“We worked with CAF, who build and maintain our trains, to build and install that software update across all of the train units over the course of a week. Then we used the same model on the backend to turn that boarding and off counts into the appropriate category – empty, few seats available – and that fed in automatically to AT Mobile.”

With the programming now in place, Auckland Transport have updated display boards at stations and stops and expect the solution to be one of a number of permanent upgrades to service delivery.

Thales is working on a suite of measures that are designed to help operators overcome the disruptions of COVID-19.

A DIGITAL SANDBOX
While transport authorities the world over have had to make rapid responses to the COVID-19 pandemic, and associated lockdown and distancing measures, it has also been an opportunity for experiments. In particular, as Elias Barakat, general manager, ground transportation systems at Thales outlines, operators are looking for ways to get passengers safely back on public transportation systems.

“As the restrictions are eased off slowly, operators need to be putting measures in place to actually try and reduce the risk of COVID-19 transmissions.”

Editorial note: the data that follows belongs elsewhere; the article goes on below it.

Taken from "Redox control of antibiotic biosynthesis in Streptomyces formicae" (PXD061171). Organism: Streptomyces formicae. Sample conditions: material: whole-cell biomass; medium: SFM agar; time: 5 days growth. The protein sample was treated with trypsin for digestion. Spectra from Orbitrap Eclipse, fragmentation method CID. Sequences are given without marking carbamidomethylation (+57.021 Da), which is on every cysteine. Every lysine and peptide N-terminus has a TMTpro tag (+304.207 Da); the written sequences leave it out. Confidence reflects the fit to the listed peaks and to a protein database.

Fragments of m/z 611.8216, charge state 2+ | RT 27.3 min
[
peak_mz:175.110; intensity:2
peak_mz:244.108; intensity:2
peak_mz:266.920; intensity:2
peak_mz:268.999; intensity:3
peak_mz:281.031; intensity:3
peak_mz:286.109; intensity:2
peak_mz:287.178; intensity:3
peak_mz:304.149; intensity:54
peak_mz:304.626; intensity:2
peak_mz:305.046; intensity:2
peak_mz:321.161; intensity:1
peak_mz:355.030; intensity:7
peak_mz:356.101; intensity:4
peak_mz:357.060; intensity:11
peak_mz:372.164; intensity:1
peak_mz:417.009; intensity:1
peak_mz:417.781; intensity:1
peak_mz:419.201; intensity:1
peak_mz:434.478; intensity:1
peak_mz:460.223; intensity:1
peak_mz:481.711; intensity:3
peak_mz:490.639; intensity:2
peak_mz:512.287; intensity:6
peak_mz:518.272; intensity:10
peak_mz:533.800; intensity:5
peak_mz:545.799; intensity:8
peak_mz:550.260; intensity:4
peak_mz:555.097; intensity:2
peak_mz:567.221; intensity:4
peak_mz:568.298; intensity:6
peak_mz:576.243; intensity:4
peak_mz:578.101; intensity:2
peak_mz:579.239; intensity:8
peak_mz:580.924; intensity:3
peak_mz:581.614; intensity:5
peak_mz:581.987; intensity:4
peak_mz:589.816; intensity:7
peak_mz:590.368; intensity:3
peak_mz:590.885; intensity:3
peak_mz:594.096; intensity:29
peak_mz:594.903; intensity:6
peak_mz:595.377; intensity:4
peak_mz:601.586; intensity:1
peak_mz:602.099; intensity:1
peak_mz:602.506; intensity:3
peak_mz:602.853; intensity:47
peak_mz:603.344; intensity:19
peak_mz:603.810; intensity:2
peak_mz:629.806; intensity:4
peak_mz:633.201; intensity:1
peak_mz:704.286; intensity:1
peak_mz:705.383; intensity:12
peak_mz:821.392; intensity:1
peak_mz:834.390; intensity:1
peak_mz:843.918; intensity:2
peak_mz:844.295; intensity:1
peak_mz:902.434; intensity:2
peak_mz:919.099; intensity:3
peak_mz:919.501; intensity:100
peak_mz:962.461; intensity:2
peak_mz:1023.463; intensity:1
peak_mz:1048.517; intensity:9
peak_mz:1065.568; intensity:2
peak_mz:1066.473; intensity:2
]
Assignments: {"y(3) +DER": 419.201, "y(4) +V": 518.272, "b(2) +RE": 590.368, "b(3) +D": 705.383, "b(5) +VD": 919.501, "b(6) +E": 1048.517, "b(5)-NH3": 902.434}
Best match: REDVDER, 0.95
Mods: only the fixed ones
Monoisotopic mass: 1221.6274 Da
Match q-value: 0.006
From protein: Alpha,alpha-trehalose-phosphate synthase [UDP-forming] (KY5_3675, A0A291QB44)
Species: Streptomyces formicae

Barakat highlights that data will be a key resource for operators.

“The data that they need to manage patronage and provide a safe transport environment are things like crowding on trains, crowding on platforms, adherence to distancing rules and hygiene requirements.”

Just as important as the data itself, however, is how it can be used to manage the perceptions that commuters will have of how safe the service is.

Being able to source data from multiple different points is also important. Sources of this data include ticketing gates and CCTV systems.

“When passengers arrive at a station and they find overcrowding, they’re not going to feel safe and they’re going to avoid using public transport,” said Barakat. “Passenger crowding and passenger flow analytics are becoming more important in terms of the data that public transport authorities need to gather and use to try and control crowding on platforms and trains.”

“We have had positive reviews and social posts. One of them was ‘The latest feature on how full the bus is helps me with physical distancing. Thank you, AT.’ Another was, ‘Finally Auckland Transport added capacity checking for their buses. No more waiting at the stop only to have a full bus pass you by.’”